28/04/2015 - 15:32

MinRes targets $25/t savings

28/04/2015 - 15:32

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Iron ore miner Mineral Resources is pressing ahead with plans for innovative ‘skyrail’ and trans-shipping projects in the Pilbara, saying that together they can cut $25 per tonne off its operating costs.

MinRes targets $25/t savings
Mineral Resources managing director Chris Ellison (third from right) launched an indigenous traineeship program at the company's Kwinana workshop this morning.

Iron ore miner Mineral Resources is pressing ahead with plans for innovative ‘skyrail’ and trans-shipping projects in the Pilbara, saying that together they can cut $25 per tonne off its operating costs.

Managing director Chris Ellison reaffirmed his commitment to these projects after launching an indigenous traineeship program at its Kwinana workshop this morning.

Mr Ellison said the company was looking to invest in trainees and new infrastructure, despite the weakness in iron ore prices.

He has also flagged the possibility of using its bulk ore transport system, or BOTS, to transport other commodities such as coal and grain.

“It’s something absolutely we are looking at,” Mr Ellison told journalists today.

Mr Ellison said his initial focus was building a BOTS system - which involves an elevated rail line sitting atop concrete pylons - from Port Hedland to its mining operation at Iron Valley, 330 kilometres inland.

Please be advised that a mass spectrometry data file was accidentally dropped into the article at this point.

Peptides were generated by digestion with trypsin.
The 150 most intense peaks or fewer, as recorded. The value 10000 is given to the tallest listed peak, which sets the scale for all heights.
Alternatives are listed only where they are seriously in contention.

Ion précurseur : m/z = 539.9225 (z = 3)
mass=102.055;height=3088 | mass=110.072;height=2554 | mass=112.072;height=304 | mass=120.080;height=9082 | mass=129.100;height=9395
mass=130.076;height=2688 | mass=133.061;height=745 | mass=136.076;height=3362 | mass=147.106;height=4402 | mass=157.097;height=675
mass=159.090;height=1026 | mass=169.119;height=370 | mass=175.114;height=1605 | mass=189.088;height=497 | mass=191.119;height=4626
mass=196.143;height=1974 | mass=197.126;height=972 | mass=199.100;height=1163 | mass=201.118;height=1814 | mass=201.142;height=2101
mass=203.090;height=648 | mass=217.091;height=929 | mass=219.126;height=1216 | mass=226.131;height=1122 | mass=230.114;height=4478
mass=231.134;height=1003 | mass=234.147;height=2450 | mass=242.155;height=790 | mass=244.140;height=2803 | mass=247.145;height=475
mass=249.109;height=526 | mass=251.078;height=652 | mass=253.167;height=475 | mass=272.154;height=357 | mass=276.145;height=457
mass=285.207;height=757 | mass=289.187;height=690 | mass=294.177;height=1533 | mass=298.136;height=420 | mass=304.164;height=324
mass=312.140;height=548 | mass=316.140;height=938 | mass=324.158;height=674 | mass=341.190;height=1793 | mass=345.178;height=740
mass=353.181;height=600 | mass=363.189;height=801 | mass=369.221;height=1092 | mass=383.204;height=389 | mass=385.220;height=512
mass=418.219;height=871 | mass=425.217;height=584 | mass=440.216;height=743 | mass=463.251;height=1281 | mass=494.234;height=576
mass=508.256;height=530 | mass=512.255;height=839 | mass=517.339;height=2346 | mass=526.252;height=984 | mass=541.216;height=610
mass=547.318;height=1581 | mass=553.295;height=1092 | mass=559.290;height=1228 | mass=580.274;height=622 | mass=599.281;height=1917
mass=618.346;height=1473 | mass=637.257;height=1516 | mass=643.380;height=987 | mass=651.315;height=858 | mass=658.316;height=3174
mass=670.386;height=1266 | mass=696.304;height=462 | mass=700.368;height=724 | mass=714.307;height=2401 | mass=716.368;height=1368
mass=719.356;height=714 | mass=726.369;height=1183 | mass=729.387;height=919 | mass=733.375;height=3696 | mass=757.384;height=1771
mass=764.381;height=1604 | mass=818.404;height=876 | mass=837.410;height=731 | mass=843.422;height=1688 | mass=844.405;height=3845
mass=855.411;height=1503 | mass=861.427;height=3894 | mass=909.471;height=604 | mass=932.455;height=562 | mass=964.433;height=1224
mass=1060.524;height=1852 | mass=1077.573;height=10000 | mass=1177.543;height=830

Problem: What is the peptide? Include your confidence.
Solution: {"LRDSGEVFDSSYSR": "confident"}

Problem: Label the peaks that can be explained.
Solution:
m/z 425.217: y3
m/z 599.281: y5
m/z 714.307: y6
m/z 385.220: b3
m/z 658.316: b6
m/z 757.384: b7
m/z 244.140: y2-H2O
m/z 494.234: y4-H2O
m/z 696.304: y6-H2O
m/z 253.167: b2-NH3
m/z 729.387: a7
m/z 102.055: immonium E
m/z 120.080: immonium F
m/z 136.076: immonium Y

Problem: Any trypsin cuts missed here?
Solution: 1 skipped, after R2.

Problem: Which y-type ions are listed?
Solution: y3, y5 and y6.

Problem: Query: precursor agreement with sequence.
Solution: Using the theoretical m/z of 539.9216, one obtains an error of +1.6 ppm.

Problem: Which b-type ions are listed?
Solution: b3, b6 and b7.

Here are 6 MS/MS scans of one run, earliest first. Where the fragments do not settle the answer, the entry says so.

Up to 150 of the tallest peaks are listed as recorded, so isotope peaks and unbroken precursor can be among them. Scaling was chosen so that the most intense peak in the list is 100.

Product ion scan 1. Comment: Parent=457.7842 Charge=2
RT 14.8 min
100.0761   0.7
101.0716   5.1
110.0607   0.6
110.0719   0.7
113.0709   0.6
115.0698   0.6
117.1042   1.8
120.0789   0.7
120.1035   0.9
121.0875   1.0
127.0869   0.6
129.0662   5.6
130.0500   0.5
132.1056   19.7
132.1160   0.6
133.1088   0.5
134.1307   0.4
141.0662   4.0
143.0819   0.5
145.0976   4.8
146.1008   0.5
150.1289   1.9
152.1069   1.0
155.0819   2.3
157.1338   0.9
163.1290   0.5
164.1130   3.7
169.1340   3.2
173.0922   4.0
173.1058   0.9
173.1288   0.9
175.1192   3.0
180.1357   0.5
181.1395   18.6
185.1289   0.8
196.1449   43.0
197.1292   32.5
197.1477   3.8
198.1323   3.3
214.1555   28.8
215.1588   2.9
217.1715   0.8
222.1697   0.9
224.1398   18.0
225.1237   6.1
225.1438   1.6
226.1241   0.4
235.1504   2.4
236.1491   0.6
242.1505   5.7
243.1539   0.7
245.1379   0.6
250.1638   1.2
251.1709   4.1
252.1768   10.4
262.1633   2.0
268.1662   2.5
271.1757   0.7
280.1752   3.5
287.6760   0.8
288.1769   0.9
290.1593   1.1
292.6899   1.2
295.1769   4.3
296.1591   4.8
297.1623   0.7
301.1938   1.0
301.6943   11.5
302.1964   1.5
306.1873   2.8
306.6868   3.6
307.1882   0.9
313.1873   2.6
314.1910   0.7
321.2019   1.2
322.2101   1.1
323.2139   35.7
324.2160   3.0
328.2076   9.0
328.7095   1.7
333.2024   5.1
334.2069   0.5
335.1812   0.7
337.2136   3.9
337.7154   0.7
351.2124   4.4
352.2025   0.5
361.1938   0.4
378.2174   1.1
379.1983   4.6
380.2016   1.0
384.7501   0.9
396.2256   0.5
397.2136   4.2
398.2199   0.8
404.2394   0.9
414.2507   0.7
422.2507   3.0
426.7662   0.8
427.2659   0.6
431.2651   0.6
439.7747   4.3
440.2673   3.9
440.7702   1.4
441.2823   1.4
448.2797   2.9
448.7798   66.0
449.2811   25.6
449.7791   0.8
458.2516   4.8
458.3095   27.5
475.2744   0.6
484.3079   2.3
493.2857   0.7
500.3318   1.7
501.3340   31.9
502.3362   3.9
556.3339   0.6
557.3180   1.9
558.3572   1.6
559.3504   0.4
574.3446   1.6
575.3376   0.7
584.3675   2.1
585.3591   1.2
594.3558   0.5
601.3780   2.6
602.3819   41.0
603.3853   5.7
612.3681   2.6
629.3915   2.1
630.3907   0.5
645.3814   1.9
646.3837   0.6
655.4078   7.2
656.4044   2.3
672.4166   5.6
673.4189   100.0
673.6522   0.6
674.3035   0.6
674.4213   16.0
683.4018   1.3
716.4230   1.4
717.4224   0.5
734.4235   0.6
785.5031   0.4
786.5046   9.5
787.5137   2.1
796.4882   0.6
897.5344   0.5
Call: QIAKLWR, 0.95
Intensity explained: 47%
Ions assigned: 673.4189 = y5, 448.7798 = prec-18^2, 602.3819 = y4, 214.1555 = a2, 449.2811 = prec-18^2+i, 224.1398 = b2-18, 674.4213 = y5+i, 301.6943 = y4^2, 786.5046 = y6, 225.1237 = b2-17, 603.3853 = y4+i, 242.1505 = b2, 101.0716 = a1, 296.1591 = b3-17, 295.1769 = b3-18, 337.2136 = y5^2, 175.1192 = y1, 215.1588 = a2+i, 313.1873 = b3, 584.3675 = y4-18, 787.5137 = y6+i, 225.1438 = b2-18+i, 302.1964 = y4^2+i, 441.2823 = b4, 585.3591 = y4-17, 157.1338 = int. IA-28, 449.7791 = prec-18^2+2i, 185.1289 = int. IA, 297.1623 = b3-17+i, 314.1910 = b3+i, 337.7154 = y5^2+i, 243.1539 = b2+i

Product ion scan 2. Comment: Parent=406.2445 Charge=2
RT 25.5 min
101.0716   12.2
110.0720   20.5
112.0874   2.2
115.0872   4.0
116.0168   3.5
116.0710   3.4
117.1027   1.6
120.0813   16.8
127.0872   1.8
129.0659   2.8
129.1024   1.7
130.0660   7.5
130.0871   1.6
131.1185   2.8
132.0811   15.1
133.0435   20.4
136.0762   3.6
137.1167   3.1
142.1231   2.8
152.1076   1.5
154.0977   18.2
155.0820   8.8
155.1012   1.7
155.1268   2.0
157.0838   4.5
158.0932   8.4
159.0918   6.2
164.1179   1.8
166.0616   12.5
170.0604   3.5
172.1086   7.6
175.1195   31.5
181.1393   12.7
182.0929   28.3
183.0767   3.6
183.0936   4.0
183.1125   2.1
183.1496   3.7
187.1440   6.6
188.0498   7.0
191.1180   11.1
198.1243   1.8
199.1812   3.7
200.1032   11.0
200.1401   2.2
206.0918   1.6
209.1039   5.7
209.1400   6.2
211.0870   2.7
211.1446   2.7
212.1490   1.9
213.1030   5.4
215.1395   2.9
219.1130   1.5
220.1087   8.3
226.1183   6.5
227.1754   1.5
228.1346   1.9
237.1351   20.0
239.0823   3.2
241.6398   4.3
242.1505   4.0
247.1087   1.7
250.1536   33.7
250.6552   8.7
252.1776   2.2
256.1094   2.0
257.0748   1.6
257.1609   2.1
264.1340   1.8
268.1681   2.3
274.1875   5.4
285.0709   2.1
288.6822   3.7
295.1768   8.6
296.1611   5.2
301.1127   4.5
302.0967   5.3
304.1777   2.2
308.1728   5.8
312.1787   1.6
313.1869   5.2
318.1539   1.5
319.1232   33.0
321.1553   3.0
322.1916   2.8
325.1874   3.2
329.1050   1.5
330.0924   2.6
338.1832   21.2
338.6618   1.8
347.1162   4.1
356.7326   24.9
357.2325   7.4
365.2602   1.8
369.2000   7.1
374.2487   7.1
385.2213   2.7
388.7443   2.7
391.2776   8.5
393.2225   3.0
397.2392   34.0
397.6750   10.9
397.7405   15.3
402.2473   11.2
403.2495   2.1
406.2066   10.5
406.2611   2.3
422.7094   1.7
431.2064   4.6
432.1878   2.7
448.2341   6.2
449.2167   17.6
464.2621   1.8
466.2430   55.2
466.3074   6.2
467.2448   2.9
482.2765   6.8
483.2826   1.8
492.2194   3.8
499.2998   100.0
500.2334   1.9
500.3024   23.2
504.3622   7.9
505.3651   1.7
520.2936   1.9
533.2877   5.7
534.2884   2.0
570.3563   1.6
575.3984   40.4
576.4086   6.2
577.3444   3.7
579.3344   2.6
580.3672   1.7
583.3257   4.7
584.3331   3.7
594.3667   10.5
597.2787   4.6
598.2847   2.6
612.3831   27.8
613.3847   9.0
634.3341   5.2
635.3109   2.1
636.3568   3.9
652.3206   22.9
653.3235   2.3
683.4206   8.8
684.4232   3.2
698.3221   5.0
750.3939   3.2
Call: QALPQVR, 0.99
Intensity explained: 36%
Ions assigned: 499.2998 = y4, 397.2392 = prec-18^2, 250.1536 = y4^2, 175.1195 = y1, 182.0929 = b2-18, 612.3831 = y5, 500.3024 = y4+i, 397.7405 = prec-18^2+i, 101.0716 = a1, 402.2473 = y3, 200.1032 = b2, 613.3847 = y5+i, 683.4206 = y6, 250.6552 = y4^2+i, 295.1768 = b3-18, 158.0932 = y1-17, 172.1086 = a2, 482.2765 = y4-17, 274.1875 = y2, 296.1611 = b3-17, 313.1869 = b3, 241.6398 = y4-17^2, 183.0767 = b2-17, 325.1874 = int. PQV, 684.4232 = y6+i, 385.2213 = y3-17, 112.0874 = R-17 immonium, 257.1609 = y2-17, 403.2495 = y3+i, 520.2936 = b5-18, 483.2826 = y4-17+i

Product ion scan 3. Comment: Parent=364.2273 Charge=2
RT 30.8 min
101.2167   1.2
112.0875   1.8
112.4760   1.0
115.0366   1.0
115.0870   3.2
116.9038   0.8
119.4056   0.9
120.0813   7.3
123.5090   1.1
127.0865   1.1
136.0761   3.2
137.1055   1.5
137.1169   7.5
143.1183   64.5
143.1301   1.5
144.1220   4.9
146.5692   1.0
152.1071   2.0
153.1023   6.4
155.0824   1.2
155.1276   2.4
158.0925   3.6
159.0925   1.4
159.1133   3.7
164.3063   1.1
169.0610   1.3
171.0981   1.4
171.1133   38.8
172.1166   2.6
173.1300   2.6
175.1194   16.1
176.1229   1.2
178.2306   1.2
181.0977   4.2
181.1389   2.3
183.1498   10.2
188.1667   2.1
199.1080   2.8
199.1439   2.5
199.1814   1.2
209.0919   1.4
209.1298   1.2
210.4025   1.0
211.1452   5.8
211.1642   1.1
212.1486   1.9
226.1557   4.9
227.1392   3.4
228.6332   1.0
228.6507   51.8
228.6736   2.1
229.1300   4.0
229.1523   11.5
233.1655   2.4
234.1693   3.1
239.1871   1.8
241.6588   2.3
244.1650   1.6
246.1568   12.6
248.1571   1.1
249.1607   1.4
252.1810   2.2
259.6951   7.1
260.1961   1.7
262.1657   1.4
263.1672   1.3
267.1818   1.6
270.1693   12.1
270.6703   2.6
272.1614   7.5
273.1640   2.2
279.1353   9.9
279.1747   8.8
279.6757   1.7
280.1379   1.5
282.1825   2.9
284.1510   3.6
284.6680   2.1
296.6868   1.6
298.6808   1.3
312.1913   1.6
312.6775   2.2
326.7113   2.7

“We are progressing that through to doing definite testing at a university in China,” he said.

The company plans to build a trial track in China in the second half of this year.

“By about the end of this year, we will be ready to move forward and start building the line at Port Hedland, subject to getting all the approvals through," Mr Ellison said.

“We anticipate it will be ready to go by the end of this calendar year.

“That’s all about getting bulk materials, iron ore, coal, even grain, from inland to the coast at a low cost.”

He said the system would be viable at a 10mtpa run rate, and could be used to develop stranded mineral deposits that are not viable with traditional rail lines.

“We will wash $20 a tonne off the current cost of trucking from Iron Valley to Port Hedland using the Bulk Ore Transport System," Mr Ellison said.

“We are also looking at a trans-shipment operation out of Port Hedland.

“If we get that up and running, we will probably knock another $5 a tonne from what we are currently charged.

“That’s a $25 a tonne saving from our current operations.”

Mr Ellison said he was positive about the company’s contracting operations, but conceded “our own mines are pretty tough at the moment”.

He is continuing to try and negotiate lower port charges at Kwinana and Port Hedland.

“At the moment they are making almost super profits off the juniors.”

The company’s Tjinanging indigenous traineeship program has resulted in eight trainees joining its workforce.

“We are trying to get a lot more focused on employment for indigenous people,” Mr Ellison said.

“We haven’t done it as good as we’d like to as a company, and we’ve decided we‘re going to amp it up and get a lot more indigenous people in our workforce.”

He said the company has had a number of programs in the past but with mixed results.

“This is the first time we’ve focused right across the board, from understanding their culture, understanding issues they’ve got," Mr Ellison said.

“We need to change a little bit and they need to as well.”

He said he was hoping that indigenous employees would make up about 10 per cent of its workforce in 18 months.

 

 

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